This straight-talking, gloss-free persona is one you'll recognise from The Cook and the Chef, and in a different way, ordinariness and openness also explain the appeal of Maggie Beer. The partnership worked on screen, so much so it was the highest-rating 6.30pm show in 30 years, Bryant says. They made 155 episodes across four years, with the final series in 2009 and repeats still played.

Born in Britain, he came to Australia in 1972 but, as the son of ''ping-pong Poms'', they were back and forth. After training as a mechanic, he began an economics degree, then diverted into the kitchen. He worked in Thai and Indian restaurants in Melbourne, gravitating towards Asian food because it involved less meat.

Cheong Liew was the poster boy for high-end Asian food fused with European techniques and, when he opened a restaurant at the Hilton Adelaide in 1995, Bryant knew he wanted to work there.

At the Hilton, Bryant surprised management by sourcing local food, a philosophy in tune with Beer, whom he held in awe. ''I love her - she's just a force of nature,'' he says. ''There's no stopping that woman, she was banging on about seasonal food and local food years before it was even on the radar.

''I love people who don't follow trends and just do what they believe in, and she's been doing that since day one.''

Her simple food is the bravest kind of cooking, Bryant says, because you have nowhere to hide, no sauces to disguise substandard technique or produce.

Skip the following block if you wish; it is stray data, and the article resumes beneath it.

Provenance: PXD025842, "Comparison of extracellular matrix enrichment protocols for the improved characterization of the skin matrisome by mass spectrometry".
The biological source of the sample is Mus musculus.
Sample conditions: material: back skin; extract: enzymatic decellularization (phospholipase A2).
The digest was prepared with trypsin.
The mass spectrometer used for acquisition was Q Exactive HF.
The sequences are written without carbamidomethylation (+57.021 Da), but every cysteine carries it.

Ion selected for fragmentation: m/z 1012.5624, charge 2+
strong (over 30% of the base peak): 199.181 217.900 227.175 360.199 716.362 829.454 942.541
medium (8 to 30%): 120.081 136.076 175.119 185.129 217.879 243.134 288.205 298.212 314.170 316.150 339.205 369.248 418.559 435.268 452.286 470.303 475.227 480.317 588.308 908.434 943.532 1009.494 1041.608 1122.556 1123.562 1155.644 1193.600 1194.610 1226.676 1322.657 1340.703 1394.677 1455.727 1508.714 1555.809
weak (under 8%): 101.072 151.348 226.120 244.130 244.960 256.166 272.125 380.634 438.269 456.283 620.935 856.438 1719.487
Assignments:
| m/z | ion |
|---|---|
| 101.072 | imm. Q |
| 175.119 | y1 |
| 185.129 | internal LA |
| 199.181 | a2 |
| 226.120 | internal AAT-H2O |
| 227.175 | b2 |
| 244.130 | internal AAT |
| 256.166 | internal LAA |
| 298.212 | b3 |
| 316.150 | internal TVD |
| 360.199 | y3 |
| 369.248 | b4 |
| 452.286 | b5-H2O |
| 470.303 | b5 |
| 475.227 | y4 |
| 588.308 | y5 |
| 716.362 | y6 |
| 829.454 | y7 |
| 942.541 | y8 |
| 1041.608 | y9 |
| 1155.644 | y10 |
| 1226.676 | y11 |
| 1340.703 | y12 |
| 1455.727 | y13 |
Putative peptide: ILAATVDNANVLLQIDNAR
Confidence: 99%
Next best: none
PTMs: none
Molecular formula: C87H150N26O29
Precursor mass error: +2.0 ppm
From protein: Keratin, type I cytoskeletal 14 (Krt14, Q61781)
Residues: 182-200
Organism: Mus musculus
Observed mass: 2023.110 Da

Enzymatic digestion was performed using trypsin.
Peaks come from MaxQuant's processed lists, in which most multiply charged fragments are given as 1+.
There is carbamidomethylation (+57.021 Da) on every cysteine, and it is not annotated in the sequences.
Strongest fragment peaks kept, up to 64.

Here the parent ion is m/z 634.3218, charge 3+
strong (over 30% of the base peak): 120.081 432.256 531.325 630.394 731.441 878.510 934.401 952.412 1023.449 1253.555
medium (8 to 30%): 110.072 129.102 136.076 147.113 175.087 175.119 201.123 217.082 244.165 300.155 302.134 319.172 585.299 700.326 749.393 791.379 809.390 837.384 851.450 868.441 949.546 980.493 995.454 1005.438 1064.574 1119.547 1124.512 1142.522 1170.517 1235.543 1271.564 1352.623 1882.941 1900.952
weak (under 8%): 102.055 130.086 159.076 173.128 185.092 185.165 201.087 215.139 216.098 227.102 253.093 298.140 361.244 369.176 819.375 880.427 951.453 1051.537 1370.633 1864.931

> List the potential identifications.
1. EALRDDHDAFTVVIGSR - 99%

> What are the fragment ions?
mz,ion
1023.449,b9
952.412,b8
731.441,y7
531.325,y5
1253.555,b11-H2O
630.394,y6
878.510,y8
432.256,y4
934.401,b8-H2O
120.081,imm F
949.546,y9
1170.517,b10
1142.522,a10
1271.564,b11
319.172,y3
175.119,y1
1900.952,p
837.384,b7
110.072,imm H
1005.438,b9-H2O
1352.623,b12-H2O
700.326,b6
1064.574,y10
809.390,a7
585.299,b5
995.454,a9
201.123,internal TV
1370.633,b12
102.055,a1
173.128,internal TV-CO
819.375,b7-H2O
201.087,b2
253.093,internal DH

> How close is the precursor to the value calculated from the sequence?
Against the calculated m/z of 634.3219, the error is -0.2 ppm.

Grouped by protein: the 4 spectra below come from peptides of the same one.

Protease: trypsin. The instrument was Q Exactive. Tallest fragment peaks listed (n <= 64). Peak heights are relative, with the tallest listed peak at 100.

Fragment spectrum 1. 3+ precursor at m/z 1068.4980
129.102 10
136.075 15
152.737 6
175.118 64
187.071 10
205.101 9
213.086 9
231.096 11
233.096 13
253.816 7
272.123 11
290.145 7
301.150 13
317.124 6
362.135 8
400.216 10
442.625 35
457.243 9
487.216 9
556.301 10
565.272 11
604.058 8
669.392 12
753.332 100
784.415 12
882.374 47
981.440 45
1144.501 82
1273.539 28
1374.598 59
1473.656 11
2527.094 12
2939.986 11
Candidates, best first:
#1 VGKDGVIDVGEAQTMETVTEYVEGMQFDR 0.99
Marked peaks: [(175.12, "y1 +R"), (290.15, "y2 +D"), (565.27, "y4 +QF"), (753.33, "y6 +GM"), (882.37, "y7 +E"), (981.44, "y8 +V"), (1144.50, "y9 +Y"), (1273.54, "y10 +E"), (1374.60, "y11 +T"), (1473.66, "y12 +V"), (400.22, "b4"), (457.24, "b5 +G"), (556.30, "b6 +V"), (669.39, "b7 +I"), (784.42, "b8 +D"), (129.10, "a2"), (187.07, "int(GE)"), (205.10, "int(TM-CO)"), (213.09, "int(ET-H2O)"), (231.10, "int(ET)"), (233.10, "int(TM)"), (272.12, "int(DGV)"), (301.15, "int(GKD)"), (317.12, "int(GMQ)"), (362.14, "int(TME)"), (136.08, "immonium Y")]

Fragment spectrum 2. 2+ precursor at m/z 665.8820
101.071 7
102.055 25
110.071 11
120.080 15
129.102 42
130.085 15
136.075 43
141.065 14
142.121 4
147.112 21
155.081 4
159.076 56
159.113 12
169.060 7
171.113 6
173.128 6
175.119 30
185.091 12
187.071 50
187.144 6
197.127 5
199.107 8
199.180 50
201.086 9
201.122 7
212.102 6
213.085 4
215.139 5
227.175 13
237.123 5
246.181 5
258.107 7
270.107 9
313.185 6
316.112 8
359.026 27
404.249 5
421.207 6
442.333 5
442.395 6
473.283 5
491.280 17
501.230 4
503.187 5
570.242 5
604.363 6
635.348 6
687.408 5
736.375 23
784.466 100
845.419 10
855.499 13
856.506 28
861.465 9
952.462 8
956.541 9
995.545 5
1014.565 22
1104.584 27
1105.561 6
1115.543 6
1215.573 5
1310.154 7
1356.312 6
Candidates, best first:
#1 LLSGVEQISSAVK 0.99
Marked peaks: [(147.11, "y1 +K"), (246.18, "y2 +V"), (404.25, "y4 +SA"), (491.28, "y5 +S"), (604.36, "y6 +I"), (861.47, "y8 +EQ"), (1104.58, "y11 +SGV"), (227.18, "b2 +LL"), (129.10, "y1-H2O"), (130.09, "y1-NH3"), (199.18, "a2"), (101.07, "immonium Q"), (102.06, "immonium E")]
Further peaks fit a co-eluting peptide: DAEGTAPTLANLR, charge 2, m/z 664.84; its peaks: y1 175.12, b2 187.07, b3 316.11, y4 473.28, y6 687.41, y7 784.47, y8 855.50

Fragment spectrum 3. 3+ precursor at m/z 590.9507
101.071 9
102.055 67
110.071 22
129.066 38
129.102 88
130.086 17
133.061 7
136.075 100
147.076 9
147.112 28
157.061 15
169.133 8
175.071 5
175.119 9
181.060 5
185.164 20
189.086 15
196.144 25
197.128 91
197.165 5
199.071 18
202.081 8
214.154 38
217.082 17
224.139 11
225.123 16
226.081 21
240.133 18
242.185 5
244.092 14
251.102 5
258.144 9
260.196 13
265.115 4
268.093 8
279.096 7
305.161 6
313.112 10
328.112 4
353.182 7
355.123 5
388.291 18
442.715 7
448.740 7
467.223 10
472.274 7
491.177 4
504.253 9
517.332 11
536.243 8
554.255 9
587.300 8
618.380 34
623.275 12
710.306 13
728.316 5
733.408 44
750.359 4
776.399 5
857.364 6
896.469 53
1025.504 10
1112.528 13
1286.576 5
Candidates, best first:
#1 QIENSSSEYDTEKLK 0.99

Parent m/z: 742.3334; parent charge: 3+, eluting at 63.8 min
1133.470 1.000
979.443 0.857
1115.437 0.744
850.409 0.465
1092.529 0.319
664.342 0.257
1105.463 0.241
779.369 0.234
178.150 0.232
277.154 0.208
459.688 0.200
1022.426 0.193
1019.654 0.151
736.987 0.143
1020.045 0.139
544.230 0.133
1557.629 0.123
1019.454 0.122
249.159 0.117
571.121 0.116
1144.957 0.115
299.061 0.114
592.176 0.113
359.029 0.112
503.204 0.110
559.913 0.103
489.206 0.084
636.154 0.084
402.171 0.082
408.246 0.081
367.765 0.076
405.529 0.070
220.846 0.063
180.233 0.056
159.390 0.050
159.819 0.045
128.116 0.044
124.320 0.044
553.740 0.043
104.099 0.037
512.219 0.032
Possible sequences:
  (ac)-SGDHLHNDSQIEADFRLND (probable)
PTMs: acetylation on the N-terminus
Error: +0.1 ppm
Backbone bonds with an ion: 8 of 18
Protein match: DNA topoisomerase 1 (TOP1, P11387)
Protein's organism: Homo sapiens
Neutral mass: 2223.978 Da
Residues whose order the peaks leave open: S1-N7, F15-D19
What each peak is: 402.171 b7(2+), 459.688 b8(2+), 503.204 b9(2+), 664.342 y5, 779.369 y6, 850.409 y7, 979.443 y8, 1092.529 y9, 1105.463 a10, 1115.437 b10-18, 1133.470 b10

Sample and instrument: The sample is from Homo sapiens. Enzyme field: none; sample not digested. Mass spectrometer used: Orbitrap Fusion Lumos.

When he met Beer, his cooking style could have gone in any direction, he says, but she reaffirmed the important values - simplicity and flavour.

Despite his high profile and a 25-year career in food, Simon Bryant's Vegies is his first cookbook, and only written after Beer came to his house, opened his computer and declared, you talk, I'll type. It's made up of ''everything I've cooked for the last 20 years'' - vegetarian dishes from menus and ''just the stuff I would cook at home that I wasn't brave enough to put on menus''.

Simon Bryant's Vegies, published by Lantern, $39.95.

Carrot, farro, coriander, mint and orange soup

CAPTION

Carrot soup runs the risk of becoming one dimensional if the sweetness of the carrots is allowed to dominate. This recipe acknowledges the sweetness, but it's rescued by the cumin and coriander, which nudge the flavours more to a savoury spectrum, and the yoghurt and orange zest, which deliver tang. The farro brings an earthy dimension to the dish and almost turns it into a complete meal.